Heck v. Central Illinois Light Co.Annotate this Case
604 N.E.2d 939 (1992)
152 Ill. 2d 401
178 Ill. Dec. 416
Richard HECK et al., Appellants, v. CENTRAL ILLINOIS LIGHT COMPANY et al. (Central Illinois Light Company, Appellee).
Supreme Court of Illinois.
October 15, 1992.
Rehearing Denied November 30, 1992.
W. Loren Thomson, Thomson & Weintraub, Bloomington, for appellants.
Gordon R. Broom, J. Todd Hayes, Burroughs, Simpson, Hepler, Broom & MacDonald Edwardsville, for appellee.
Justice CLARK delivered the opinion of the court:
The issue presented in this case is whether a defendant's contribution claim against a codefendant is considered a "counterclaim" within the meaning of section 2-1009 of the Code of Civil Procedure (Ill. Rev.Stat.1987, ch. 110, par. 2-1009), so as to prevent a plaintiff from voluntarily dismissing his cause of action without the defendant's consent. We hold that it is.
This case arises out of a November 16, 1988, multi-vehicle collision on Interstate *940 55, in McLean County. On that date, employees of defendant Central Illinois Light Company (Central) were performing maintenance work on power lines near Interstate 55. Plaintiff Richard Heck was driving his semi-tractor and trailer northbound on Interstate 55 when he stopped his vehicle due to Central's maintenance work. While Heck was stopped, defendant Randy Koch drove his vehicle into a passenger car and pushed that car into Heck's truck. As a result of this accident, Heck's trailer was destroyed and he sustained bodily injury. In addition, plaintiff Dennis Roberts, a passenger in Heck's vehicle, also sustained bodily injury.
On June 2, 1989, plaintiffs filed in the circuit court of McLean County a complaint against Central, Randy Koch and Donald Koch, d/b/a Koch Trucking, the owner of the vehicle driven by Randy Koch. For simplicity's sake, we will refer to Randy and Donald collectively as Koch. On January 11, 1990, Central filed a claim for contribution against Koch. On May 1, 1991, defendant Koch filed a claim for contribution against Central.
On May 20, 1991, plaintiffs filed a motion for voluntary dismissal pursuant to section 2-1009 of the Code of Civil Procedure (Ill. Rev.Stat.1987, ch. 110, par. 2-1009). On May 22, 1991, Central filed an objection to the voluntary dismissal, claiming that under section 2-1009, plaintiffs could not voluntarily dismiss the cause without Central's consent. Over Central's objection, the trial court granted plaintiffs' motion to dismiss. Plaintiffs then refiled their action in Madison County on July 1, 1991, and the cause was consolidated with three other suits arising out of the same occurrence.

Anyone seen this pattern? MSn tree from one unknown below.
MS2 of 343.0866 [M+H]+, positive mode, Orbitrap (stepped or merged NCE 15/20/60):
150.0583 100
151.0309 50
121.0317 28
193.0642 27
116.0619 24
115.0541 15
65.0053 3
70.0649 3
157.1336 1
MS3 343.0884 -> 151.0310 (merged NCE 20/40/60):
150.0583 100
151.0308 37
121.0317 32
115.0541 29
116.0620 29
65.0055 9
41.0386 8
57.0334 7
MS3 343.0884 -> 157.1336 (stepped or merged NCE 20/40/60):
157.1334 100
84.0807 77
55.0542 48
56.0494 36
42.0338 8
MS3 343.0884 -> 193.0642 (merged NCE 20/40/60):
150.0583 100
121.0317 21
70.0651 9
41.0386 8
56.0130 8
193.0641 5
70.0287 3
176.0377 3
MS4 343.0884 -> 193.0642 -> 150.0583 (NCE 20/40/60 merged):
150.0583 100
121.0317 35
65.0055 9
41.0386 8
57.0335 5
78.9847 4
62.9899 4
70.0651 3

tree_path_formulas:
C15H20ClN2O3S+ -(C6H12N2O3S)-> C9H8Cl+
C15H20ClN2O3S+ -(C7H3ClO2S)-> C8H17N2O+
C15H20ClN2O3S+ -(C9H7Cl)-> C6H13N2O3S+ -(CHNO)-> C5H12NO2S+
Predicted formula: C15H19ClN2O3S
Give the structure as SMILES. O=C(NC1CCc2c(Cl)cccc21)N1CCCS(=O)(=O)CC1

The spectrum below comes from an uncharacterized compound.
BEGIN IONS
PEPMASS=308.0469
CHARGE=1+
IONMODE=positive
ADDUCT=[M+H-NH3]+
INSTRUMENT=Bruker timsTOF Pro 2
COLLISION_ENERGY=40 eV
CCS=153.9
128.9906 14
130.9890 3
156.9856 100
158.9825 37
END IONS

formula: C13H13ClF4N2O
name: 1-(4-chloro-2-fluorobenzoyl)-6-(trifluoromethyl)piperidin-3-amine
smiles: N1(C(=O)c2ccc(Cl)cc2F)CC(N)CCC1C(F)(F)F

Central appealed the order granting the voluntary dismissal. The appellate court, with one justice dissenting, reversed the trial court's order dismissing the action. (223 Ill.App.3d 301, 165 Ill. Dec. 392, 584 N.E.2d 826.) We granted plaintiffs' petition for leave to appeal (134 Ill.2d R. 315).
Resolution of this case turns on the relationship between two provisions of the Code of Civil Procedure, namely the voluntary dismissal section (Ill.Rev.Stat.1987, ch. 110, par. 2-1009) and the counterclaim section (Ill.Rev.Stat.1987, ch. 110, par. 2-608). The voluntary dismissal section provides in pertinent part:"§ 2-1009. Voluntary dismissal, (a) The plaintiff may, at any time before trial or hearing begins, upon notice to each party who has appeared or each such party's attorney, and upon payment of costs, dismiss his or her action or any part thereof as to any defendant, without prejudice, by order filed in the cause. Thereafter the plaintiff may dismiss, only on terms fixed by the court (1) upon filing a stipulation to that effect signed by the defendant, or (2) on motion specifying the ground for dismissal, which shall be supported by affidavit or other proof. After a counterclaim has been pleaded by a defendant no dismissal may be had as to the defendant except by the defendant's consent." (Emphasis added.) (Ill.Rev.Stat.1987, ch. 110, par. 2-1009(a).)
Section 2-1009 is substantially the same as former section 52 of the Civil Practice Act as revised in 1955 (Ill.Rev.Stat.1955, ch. 110, par. 52). (See Ill.Ann.Stat, ch. 110, par. 2-1009, Historical & Practice Notes, at 416 (Smith-Hurd 1983).) In fact, the sentence dealing with counterclaims was included in former section 52 when it was originally enacted in 1933. See Ill.Rev. Stat.1935, ch. 110, par. 180.